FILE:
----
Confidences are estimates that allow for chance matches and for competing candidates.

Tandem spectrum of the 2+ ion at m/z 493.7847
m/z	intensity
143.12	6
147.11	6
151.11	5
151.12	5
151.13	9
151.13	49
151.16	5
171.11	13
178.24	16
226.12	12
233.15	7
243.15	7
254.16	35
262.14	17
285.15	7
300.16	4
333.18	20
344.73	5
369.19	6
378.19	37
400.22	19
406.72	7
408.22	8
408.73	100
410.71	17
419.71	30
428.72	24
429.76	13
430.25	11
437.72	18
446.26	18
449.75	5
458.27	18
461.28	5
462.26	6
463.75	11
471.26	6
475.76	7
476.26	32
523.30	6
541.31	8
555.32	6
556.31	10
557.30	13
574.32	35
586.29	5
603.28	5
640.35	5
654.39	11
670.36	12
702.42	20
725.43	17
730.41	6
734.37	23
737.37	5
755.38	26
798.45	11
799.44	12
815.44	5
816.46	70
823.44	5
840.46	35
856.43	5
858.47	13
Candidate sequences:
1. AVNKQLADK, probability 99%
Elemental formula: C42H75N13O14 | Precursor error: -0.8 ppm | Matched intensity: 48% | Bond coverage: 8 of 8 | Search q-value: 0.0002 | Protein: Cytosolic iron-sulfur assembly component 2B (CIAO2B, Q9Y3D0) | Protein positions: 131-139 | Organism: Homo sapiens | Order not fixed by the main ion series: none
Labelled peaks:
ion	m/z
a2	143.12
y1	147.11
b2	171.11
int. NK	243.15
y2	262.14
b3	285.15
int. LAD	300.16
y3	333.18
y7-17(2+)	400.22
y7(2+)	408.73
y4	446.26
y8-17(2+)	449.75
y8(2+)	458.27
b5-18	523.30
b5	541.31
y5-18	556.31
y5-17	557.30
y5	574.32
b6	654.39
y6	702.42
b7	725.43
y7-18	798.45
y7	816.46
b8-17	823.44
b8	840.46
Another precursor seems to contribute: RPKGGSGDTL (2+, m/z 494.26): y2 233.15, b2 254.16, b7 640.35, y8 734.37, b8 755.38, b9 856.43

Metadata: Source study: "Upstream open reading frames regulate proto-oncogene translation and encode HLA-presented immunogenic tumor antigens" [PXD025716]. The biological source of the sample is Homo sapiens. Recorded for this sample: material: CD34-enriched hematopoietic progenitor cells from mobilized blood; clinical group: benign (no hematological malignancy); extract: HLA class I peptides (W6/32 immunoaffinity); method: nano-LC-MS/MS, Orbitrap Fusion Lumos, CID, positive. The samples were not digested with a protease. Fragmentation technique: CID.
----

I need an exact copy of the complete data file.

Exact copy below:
Confidences are estimates that allow for chance matches and for competing candidates.

Tandem spectrum of the 2+ ion at m/z 493.7847
m/z	intensity
143.12	6
147.11	6
151.11	5
151.12	5
151.13	9
151.13	49
151.16	5
171.11	13
178.24	16
226.12	12
233.15	7
243.15	7
254.16	35
262.14	17
285.15	7
300.16	4
333.18	20
344.73	5
369.19	6
378.19	37
400.22	19
406.72	7
408.22	8
408.73	100
410.71	17
419.71	30
428.72	24
429.76	13
430.25	11
437.72	18
446.26	18
449.75	5
458.27	18
461.28	5
462.26	6
463.75	11
471.26	6
475.76	7
476.26	32
523.30	6
541.31	8
555.32	6
556.31	10
557.30	13
574.32	35
586.29	5
603.28	5
640.35	5
654.39	11
670.36	12
702.42	20
725.43	17
730.41	6
734.37	23
737.37	5
755.38	26
798.45	11
799.44	12
815.44	5
816.46	70
823.44	5
840.46	35
856.43	5
858.47	13
Candidate sequences:
1. AVNKQLADK, probability 99%
Elemental formula: C42H75N13O14 | Precursor error: -0.8 ppm | Matched intensity: 48% | Bond coverage: 8 of 8 | Search q-value: 0.0002 | Protein: Cytosolic iron-sulfur assembly component 2B (CIAO2B, Q9Y3D0) | Protein positions: 131-139 | Organism: Homo sapiens | Order not fixed by the main ion series: none
Labelled peaks:
ion	m/z
a2	143.12
y1	147.11
b2	171.11
int. NK	243.15
y2	262.14
b3	285.15
int. LAD	300.16
y3	333.18
y7-17(2+)	400.22
y7(2+)	408.73
y4	446.26
y8-17(2+)	449.75
y8(2+)	458.27
b5-18	523.30
b5	541.31
y5-18	556.31
y5-17	557.30
y5	574.32
b6	654.39
y6	702.42
b7	725.43
y7-18	798.45
y7	816.46
b8-17	823.44
b8	840.46
Another precursor seems to contribute: RPKGGSGDTL (2+, m/z 494.26): y2 233.15, b2 254.16, b7 640.35, y8 734.37, b8 755.38, b9 856.43

Metadata: Source study: "Upstream open reading frames regulate proto-oncogene translation and encode HLA-presented immunogenic tumor antigens" [PXD025716]. The biological source of the sample is Homo sapiens. Recorded for this sample: material: CD34-enriched hematopoietic progenitor cells from mobilized blood; clinical group: benign (no hematological malignancy); extract: HLA class I peptides (W6/32 immunoaffinity); method: nano-LC-MS/MS, Orbitrap Fusion Lumos, CID, positive. The samples were not digested with a protease. Fragmentation technique: CID.